I’m on a steady road of learning first the basics of this new (to me) technology. Coming from a FoxPro background this has been a massive change of direction and I’ve come to realise just how ‘loose’ FoxPro is as a development language / environment. FoxPro is really great at some things (obviously primarily as a desktop database language) its very easy syntax and loosely typed language are very easy to get going with but it does lack some of the raw power and solid structure of using something like C# and .NET.

One thing I’m noticing is that if your learning a new aspect of something and its proving hard to integrate into your C# code it could mean that you need to look at something again ‘further up the code chain’. If you have good code set up well from the outset it does appear to be fairly easy to integrate new features. Or it could be that you’ve just missed one valuable meaning from a sentence somewhere in the examples your looking at. Basically, if your having to go around the houses to get your new code shoehorned into the code you already have you should probably do a little code review before moving on.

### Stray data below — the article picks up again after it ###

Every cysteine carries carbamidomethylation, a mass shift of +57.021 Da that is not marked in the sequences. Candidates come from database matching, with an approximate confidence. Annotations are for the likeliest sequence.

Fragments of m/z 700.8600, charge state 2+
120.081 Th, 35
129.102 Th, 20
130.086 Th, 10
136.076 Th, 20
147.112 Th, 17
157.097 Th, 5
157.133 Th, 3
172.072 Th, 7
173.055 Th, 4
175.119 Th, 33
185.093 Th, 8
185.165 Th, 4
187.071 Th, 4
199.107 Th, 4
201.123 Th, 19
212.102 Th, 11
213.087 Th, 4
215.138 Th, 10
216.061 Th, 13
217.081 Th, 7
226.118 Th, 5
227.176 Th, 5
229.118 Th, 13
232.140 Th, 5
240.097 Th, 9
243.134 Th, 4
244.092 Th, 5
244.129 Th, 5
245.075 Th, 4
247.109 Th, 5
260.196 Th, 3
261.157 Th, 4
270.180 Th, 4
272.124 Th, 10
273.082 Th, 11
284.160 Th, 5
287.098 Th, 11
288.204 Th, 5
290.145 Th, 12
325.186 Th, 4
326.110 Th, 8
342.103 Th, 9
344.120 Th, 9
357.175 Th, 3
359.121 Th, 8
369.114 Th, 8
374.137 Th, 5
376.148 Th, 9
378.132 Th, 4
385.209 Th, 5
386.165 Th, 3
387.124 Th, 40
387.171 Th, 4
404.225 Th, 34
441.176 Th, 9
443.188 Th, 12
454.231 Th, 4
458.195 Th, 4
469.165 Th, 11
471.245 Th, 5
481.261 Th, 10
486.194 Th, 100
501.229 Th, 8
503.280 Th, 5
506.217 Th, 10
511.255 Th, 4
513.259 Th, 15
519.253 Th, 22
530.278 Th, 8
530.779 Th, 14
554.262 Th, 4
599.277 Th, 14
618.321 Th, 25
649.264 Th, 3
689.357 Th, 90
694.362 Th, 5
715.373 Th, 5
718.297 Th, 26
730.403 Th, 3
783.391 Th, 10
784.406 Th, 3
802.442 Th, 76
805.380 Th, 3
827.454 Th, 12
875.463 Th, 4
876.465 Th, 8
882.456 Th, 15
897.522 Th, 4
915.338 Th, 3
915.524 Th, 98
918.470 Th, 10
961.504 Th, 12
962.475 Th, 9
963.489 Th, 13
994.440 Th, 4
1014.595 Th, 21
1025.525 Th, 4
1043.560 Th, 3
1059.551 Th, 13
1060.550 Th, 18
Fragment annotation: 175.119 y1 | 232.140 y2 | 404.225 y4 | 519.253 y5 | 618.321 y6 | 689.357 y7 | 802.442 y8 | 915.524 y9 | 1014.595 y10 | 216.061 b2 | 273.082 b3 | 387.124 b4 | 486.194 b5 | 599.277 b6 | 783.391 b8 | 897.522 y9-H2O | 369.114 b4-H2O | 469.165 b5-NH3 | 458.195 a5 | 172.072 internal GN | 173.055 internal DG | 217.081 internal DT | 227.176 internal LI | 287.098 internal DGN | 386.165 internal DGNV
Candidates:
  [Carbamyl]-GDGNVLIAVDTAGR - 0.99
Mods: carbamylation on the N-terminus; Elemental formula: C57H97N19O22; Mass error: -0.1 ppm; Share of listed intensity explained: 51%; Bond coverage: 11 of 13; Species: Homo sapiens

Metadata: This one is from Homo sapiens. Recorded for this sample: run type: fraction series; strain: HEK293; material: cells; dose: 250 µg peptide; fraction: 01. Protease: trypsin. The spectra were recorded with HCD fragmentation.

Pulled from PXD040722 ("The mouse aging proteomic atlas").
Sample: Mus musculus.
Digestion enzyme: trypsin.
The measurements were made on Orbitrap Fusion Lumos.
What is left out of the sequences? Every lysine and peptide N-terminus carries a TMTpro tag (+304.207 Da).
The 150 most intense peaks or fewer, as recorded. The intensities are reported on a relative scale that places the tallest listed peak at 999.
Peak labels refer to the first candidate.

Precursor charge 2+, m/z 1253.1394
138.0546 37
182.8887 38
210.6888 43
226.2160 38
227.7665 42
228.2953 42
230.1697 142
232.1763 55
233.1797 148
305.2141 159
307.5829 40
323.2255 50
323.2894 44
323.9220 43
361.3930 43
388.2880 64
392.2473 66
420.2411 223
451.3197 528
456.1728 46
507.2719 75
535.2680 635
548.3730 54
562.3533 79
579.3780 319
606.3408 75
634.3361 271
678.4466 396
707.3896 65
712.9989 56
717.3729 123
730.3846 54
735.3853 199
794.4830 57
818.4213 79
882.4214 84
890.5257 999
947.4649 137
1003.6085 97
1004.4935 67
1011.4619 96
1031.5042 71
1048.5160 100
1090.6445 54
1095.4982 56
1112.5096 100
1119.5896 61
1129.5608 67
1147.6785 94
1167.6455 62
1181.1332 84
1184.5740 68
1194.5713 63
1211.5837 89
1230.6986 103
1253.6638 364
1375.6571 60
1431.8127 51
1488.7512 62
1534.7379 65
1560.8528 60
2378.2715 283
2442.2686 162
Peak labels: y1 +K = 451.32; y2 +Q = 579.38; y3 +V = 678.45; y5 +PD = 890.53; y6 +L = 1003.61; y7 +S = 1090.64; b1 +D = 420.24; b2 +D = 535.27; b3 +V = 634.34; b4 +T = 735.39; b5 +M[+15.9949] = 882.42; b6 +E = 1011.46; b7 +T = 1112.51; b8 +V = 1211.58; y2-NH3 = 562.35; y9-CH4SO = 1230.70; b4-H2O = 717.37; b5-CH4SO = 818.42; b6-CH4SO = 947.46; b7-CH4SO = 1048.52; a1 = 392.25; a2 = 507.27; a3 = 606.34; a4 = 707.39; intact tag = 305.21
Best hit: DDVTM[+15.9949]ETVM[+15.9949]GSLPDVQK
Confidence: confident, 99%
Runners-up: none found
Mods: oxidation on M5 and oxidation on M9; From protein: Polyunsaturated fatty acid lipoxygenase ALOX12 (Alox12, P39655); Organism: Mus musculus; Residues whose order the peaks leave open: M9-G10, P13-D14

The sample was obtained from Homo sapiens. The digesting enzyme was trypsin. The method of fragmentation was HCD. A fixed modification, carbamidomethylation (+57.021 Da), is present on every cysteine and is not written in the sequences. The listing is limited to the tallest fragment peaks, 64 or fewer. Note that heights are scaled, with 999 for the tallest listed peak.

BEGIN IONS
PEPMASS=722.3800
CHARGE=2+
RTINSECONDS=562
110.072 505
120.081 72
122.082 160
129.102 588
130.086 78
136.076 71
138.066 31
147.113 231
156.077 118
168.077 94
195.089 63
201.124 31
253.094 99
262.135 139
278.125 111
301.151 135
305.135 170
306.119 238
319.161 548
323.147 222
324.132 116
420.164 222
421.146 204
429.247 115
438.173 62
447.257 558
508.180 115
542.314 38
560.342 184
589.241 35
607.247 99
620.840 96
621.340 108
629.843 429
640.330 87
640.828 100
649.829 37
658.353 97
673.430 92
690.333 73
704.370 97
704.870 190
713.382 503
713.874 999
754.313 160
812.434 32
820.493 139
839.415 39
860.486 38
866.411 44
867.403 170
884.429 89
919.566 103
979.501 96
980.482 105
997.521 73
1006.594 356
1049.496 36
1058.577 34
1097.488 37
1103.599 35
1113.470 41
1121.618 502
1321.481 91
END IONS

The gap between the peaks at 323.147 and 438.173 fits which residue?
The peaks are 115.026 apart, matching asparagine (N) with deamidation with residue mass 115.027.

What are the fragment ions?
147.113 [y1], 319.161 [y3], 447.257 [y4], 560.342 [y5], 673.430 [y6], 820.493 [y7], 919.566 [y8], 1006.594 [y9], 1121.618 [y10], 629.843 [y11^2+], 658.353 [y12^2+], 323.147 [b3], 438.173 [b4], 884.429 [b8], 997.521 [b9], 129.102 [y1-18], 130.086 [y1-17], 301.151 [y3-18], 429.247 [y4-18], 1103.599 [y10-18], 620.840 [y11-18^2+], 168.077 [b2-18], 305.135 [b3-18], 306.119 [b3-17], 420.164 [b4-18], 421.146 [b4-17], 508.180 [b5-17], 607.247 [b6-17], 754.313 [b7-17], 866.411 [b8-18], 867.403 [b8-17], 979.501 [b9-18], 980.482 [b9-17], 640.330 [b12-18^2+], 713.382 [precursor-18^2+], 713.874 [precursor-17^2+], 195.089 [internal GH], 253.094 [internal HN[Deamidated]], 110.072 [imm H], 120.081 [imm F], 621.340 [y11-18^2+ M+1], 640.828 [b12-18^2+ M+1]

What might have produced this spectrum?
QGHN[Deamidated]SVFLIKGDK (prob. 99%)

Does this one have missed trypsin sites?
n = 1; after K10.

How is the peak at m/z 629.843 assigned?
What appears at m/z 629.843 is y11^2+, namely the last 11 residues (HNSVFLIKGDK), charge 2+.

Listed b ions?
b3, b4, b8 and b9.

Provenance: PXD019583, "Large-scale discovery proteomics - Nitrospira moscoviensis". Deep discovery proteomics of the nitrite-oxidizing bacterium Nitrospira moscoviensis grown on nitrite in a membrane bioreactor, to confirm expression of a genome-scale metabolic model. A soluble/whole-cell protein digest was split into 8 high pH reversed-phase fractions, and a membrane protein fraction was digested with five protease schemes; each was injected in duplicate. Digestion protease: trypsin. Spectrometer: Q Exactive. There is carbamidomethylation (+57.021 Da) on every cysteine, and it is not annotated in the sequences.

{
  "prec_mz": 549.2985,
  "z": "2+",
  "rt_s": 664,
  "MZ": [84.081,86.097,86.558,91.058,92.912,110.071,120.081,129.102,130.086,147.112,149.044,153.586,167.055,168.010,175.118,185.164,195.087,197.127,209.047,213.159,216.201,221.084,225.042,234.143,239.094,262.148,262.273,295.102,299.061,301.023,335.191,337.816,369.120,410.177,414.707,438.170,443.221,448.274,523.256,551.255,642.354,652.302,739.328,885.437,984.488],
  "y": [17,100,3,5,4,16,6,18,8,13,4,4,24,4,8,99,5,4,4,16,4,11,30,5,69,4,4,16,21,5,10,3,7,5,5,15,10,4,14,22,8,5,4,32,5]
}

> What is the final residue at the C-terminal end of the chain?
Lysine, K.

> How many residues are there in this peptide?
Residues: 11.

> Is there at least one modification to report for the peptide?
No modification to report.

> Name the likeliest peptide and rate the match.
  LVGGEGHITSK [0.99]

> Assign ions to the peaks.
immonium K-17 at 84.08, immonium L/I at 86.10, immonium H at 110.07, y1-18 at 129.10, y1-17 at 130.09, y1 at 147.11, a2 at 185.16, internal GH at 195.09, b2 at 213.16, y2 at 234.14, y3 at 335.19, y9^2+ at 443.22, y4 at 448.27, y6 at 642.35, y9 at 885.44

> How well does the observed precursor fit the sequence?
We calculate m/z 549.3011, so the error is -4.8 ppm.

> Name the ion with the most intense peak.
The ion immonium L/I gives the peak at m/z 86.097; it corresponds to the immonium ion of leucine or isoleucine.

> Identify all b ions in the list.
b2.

What prompted me to write this post was that I have just gone through the process of implementing some serialization (damn, I hate the Americanisms in .NET!). I’m using a custom Type which I’m using in two ways one is just a fire and forget scenario and one needs to be persisted on the host machine. The strongly typed nature of C# and .NET made implementing the Serialization on the persisted data a breeze! Mind you I should hold fire on that since I’m yet to full test the code. Even though the compiler doesn’t complain that doesn’t mean its going to actually WORK!

Back to it …

EDIT! – OK, I’m pretty chuffed with myself. Its the first time I’ve attempted to perform object Serialization and my code worked first time! Hmm … now to try the Deserialization!

WPF, 3D, Windows XP Anti Aliasing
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